22 July 2016 #Immigration
Back in May we blogged about upcoming changes in the Immigration Act 2016. As of 12 July, the offences of illegal working and employing illegal workers in the Act are now in force. What does this mean for employers?
In addition to being penalised where they know for sure that someone is working illegally, employers can now be penalised if they have reasonable cause to believe that an employee does not have the legal right to work in the UK. Falling foul of this new law could result in fines of up to £20,000 per illegal worker and, in some instances, a custodial sentence of up to 5 years.
We won’t know what level of inkling or suspicion constitutes a “reasonable cause to believe” until we see some cases decided under the new law. In the meantime, employers would be wise to ensure they have robust systems for checking and recording all employees’ right to work before they start , and for carrying out repeat checks where required. At Clarkslegal, we often visit clients’ sites to carry out mock audits of their HR files to ensure they’re complying with UKVI requirements and can evidence that their right to work checks are fit for purpose.
Businesses should be aware that the Act also targets workers themselves. If a worker is found to be working illegally, they can now face a custodial sentence of up to 6 months as well as a fine. The Act even goes as far as to say that their earnings can be seized as the proceeds of crime.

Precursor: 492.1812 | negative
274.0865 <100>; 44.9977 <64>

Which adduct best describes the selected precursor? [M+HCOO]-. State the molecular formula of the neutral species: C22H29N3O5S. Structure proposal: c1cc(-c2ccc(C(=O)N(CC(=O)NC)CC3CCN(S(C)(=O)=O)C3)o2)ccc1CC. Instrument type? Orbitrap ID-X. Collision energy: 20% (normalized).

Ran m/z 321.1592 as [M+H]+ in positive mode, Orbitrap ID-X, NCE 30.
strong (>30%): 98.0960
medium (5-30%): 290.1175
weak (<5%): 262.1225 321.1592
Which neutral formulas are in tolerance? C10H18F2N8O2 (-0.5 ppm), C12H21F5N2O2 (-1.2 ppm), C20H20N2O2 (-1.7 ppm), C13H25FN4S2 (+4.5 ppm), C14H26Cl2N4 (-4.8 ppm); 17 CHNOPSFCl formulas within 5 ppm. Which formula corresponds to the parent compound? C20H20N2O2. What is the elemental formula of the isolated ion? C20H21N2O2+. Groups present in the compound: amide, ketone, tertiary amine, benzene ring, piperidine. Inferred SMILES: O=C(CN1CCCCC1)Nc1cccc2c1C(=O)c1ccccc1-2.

Clearly, these new provisions reflect the Government’s tough attitude towards illegal working. In particular, the tougher penalties that will be imposed on employers who hire workers in circumstances where they know or suspect that they do not have the right to work in the UK demonstrates a conscious crack-down on the exploitation of illegal workers.
Finally, businesses might also remember that the Immigration Act will introduce the ‘skills levy’ requiring companies who sponsor workers from outside the EEA to pay £1,000 per worker per year in most cases (the rules will vary for charitable sponsors, PhD level occupations and migrants transferring from a Tier 4 to a Tier 2 visa). This is not due to be implemented until April 2017.
For further information or support with right to work checks, please contact our immigration law team on email@example.com
For useful immigration factsheets and checklists, please visit employmentbuddy.com